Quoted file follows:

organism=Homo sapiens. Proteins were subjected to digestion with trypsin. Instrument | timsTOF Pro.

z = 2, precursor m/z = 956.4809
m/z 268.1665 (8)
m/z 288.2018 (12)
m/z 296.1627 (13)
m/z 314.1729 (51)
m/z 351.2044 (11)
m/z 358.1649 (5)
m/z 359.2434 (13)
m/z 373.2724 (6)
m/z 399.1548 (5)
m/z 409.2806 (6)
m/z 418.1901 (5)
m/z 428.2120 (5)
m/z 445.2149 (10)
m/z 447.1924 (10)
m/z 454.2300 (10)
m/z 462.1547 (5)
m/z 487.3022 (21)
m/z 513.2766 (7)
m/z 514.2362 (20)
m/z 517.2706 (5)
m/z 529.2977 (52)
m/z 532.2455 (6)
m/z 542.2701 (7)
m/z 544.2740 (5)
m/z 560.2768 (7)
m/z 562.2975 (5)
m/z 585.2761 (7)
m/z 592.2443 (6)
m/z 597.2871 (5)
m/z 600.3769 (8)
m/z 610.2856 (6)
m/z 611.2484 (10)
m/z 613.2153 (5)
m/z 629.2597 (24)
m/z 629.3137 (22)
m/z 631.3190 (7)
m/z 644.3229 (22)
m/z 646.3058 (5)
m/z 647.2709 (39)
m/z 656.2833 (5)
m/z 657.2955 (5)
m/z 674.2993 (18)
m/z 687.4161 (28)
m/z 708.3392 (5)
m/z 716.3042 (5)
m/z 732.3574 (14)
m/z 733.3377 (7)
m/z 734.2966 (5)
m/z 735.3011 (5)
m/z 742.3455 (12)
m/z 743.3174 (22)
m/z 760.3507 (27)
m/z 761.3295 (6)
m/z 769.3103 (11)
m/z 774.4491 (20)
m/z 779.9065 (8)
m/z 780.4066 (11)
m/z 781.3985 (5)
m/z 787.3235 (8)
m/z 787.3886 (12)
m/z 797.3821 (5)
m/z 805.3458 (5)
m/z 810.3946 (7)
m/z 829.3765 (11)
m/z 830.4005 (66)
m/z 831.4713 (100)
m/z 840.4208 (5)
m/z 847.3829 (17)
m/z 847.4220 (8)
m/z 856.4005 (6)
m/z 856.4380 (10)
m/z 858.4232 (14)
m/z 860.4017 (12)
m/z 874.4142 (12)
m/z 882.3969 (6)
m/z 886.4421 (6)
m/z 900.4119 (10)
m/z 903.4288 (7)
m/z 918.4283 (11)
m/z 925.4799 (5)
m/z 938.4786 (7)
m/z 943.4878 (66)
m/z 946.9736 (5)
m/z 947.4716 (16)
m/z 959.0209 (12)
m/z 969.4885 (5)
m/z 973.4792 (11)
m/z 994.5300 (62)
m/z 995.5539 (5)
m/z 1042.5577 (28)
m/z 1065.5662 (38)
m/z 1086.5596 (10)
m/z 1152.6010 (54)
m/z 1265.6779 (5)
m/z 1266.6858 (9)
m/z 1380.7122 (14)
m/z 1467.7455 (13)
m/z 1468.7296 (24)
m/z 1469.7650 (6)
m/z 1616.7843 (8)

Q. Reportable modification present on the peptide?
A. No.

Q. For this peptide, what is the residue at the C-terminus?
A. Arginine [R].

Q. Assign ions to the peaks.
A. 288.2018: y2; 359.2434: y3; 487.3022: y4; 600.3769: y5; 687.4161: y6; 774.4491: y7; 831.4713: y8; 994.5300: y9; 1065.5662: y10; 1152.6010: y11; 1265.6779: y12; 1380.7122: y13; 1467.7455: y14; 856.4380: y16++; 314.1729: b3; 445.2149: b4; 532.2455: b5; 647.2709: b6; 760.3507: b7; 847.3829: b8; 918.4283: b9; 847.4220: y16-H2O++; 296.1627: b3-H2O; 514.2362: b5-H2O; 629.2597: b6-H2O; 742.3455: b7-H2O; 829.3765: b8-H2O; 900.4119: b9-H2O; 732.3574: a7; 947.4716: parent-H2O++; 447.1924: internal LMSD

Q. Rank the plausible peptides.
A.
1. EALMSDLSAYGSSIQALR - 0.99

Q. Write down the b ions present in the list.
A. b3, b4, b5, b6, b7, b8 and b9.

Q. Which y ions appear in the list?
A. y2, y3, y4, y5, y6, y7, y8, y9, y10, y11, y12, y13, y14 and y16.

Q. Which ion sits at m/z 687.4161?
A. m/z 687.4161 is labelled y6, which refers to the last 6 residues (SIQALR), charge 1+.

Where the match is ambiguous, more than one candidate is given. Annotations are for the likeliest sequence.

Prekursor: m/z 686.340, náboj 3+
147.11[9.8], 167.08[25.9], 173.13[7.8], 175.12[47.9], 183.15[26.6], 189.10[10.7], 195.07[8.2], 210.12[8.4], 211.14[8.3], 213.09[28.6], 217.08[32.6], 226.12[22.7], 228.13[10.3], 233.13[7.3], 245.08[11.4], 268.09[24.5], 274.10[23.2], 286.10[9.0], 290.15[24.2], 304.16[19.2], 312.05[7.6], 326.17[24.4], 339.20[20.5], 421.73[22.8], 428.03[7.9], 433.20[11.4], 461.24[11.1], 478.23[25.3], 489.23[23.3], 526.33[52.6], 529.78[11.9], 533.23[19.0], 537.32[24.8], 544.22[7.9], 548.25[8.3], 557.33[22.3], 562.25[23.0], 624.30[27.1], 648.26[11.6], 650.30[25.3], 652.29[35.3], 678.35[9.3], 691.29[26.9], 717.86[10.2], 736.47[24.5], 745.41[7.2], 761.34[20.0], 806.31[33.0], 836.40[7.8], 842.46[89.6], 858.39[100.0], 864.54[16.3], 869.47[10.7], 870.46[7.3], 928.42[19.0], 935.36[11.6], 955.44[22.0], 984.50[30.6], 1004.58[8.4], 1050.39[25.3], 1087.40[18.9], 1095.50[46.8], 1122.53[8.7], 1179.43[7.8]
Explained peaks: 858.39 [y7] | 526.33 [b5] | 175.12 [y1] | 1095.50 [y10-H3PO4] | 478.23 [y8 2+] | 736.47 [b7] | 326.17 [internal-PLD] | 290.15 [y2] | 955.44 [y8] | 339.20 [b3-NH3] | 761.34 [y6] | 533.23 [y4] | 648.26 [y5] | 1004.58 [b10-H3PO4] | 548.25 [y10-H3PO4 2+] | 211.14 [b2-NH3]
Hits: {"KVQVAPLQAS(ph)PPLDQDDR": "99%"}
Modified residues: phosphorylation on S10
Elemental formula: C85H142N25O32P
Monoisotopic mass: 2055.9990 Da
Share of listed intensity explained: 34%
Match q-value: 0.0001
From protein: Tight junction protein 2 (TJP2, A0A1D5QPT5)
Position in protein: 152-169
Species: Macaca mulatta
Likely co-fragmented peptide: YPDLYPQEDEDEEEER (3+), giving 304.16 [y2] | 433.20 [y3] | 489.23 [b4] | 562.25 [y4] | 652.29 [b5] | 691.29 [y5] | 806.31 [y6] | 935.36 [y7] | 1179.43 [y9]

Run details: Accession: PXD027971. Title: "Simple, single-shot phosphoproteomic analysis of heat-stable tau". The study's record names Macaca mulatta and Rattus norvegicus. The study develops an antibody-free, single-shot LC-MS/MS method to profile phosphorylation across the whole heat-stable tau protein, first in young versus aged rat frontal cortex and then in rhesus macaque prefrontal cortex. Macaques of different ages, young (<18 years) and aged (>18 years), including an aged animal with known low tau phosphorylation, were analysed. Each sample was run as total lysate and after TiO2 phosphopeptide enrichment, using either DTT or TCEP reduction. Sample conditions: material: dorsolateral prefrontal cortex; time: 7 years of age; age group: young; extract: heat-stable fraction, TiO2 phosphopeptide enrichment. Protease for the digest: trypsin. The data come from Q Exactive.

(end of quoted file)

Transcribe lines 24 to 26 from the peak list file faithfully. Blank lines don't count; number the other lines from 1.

m/z 532.2455 (6)
m/z 542.2701 (7)
m/z 544.2740 (5)